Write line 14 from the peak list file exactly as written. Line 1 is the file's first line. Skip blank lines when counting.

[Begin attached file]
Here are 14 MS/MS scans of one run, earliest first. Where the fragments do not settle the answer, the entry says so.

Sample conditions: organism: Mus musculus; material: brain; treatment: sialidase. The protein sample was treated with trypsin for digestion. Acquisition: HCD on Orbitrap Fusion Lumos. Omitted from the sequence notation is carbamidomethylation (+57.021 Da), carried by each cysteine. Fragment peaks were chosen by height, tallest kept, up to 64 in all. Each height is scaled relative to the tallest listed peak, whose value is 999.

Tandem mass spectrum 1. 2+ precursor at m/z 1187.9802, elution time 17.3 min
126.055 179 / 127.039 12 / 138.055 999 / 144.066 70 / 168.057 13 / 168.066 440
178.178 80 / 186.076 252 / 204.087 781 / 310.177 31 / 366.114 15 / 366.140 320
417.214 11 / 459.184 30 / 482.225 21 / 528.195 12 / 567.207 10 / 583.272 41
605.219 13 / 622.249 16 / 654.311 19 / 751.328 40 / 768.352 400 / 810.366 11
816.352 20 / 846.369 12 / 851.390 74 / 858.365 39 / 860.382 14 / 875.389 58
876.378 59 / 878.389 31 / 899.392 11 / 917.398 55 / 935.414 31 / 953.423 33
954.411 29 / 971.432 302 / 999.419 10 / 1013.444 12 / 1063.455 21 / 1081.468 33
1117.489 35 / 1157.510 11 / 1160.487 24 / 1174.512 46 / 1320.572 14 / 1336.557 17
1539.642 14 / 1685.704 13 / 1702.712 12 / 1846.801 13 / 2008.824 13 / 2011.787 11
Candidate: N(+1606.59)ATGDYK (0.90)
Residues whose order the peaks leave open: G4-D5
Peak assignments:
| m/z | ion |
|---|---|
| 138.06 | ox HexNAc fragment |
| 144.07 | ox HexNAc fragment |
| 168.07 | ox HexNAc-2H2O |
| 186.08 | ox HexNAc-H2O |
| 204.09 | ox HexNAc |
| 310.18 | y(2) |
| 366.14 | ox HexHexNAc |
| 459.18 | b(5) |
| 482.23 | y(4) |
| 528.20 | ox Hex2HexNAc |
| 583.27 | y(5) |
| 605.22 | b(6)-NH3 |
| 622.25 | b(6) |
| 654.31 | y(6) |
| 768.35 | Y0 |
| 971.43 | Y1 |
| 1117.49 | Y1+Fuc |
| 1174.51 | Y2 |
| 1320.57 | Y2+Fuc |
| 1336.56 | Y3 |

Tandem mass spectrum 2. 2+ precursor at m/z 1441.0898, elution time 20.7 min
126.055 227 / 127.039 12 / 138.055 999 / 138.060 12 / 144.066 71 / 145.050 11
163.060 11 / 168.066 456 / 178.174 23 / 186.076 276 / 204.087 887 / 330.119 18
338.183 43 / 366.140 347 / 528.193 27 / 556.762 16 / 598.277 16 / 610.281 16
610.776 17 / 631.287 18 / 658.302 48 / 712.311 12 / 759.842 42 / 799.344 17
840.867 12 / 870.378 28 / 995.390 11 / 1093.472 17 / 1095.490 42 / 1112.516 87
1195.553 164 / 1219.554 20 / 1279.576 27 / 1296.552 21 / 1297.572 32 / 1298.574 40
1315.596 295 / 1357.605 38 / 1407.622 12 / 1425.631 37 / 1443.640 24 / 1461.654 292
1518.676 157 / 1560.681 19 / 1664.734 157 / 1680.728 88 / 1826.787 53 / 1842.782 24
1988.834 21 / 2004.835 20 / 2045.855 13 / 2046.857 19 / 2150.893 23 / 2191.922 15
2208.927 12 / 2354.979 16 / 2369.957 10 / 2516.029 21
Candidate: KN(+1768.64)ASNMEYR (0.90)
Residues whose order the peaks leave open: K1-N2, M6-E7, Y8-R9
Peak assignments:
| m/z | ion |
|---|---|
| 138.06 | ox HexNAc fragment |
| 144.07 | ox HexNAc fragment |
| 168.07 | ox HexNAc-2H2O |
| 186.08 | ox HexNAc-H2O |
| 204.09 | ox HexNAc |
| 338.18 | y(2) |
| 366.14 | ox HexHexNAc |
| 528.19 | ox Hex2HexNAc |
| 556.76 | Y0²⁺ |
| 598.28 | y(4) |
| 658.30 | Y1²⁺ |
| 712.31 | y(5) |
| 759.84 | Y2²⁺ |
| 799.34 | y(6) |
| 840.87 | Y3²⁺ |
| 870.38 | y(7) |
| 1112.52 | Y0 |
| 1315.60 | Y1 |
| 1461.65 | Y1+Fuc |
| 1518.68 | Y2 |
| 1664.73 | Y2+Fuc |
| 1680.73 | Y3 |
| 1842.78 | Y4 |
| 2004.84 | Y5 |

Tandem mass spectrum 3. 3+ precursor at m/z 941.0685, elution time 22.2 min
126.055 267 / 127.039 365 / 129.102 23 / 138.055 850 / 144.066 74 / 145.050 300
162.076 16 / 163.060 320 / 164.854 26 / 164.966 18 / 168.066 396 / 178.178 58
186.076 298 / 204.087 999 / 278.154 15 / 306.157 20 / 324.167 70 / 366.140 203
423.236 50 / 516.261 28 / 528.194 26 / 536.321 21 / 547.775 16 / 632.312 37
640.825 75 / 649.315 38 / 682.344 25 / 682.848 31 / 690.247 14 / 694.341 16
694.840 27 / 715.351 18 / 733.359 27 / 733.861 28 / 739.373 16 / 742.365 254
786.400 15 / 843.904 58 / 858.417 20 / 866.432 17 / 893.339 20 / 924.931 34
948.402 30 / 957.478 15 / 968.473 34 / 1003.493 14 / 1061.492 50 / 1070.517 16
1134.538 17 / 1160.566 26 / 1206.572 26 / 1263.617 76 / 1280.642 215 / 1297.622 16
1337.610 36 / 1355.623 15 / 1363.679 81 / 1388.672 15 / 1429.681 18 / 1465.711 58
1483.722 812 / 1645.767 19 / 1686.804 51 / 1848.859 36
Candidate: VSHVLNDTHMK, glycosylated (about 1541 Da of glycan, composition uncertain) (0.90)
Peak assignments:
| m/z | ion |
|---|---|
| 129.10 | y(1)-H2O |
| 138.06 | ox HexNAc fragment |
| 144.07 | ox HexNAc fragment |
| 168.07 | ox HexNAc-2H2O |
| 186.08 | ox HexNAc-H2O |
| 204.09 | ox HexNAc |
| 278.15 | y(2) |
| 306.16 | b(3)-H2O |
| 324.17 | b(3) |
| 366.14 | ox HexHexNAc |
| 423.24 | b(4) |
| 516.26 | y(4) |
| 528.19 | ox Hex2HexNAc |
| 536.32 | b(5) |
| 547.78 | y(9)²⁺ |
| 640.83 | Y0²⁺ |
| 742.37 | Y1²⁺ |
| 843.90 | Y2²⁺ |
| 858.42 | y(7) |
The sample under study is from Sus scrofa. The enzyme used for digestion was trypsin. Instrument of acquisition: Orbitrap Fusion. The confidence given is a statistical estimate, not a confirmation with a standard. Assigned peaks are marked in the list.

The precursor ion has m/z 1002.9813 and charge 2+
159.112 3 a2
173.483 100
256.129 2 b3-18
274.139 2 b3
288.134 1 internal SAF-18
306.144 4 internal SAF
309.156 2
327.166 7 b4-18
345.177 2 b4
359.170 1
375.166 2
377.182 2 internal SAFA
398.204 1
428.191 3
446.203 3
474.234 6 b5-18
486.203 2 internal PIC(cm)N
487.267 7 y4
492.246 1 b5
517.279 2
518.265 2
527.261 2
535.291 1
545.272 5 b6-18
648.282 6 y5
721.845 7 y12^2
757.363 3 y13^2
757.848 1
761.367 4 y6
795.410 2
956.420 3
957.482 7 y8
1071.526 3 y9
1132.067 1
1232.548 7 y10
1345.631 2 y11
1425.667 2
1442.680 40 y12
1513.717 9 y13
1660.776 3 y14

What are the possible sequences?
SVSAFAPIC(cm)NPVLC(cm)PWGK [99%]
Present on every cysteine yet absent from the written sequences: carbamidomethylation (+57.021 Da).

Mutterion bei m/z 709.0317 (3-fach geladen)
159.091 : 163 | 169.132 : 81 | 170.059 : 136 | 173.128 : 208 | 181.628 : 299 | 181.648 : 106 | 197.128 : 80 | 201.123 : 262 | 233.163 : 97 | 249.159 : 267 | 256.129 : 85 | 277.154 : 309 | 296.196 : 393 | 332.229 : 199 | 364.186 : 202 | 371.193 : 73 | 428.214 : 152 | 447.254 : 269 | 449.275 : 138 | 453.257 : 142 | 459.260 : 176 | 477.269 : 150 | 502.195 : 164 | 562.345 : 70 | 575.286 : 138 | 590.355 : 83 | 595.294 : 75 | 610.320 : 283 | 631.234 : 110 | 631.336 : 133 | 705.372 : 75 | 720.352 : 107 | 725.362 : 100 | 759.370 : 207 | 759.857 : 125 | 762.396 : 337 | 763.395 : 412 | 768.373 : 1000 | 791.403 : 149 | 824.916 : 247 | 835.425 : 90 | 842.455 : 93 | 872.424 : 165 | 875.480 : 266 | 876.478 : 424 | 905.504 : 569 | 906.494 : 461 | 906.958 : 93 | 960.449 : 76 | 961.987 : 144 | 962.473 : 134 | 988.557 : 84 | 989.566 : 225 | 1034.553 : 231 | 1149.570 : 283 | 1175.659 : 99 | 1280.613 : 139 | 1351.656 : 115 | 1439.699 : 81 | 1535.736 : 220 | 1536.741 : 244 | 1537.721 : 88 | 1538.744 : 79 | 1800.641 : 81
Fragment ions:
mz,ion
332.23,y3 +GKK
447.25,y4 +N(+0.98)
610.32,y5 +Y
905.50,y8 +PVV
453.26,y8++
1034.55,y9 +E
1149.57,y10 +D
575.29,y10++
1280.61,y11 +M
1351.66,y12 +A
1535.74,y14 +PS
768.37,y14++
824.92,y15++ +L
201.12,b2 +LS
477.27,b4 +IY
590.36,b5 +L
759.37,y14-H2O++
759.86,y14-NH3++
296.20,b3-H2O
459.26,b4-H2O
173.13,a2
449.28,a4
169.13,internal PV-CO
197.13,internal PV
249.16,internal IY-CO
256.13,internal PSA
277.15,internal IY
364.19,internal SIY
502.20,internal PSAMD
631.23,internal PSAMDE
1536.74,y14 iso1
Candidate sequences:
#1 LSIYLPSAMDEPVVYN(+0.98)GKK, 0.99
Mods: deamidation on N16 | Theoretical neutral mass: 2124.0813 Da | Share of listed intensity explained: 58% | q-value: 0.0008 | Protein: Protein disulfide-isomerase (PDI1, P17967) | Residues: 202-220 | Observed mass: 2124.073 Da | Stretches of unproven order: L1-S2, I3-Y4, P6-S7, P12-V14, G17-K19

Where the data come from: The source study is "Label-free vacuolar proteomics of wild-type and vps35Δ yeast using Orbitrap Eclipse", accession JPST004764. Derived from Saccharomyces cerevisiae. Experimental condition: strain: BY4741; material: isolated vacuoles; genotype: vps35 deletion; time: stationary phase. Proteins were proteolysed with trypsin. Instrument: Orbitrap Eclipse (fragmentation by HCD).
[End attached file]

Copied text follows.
Residues whose order the peaks leave open: G4-D5